Collateral Channel Size and Tortuosity Predict Retrograde Percutaneous Coronary Intervention Success for Chronic Total Occlusion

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Abstract

Background—

There is little evidence on how to select an interventional collateral channel (CC) in retrograde chronic total occlusion (CTO) percutaneous coronary intervention. We aimed to identify independent angiographic predictors of CC tracking and technical success in retrograde CTO percutaneous coronary intervention.

Methods and Results—

From January 2012 to December 2015, a total of 216 consecutive retrograde CTO percutaneous coronary intervention attempts by a high-volume operator in a tertiary university-affiliated hospital were enrolled. The clinical, angiographic, and procedural details were collected. The characteristics analyzed included channel type, size, tortuosity, angle of attack, length to emerging point, and the Multicenter CTO Registry of Japan score. The Multicenter CTO Registry of Japan score was 4.2±0.8. A total of 242 CCs were attempted for intervention. CC tracking success rate was 83.5%, and the technical success rate (per CC) was 81.4%. The per-patient technical success rate was 91.2%, and the major procedural complication rate was 4.6%. The atrioventricular groove, epicardial, and septal CCs were used in 36 (14.9%), 84 (34.7%), and 122 (50.4%) tracking attempts, respectively. In multivariable analysis, only large channel size and lack of tortuosity were significant independent predictors of CC tracking and technical success. A new scoring system was developed, while large size was given 1 point and lack of tortuosity was given 2 points. The receiver-operating characteristic area by the new model to predict CC tracking and technical success were 0.800 and 0.752, respectively.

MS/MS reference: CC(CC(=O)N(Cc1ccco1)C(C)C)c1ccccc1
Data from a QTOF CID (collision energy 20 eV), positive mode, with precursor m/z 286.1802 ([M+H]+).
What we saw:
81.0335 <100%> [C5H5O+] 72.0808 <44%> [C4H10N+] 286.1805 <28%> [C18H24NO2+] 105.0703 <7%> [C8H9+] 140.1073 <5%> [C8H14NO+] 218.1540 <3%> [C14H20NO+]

Conclusions—

In retrograde CTO percutaneous coronary intervention, only size and tortuosity of a CC are independent angiographic predictors of CC tracking and technical success.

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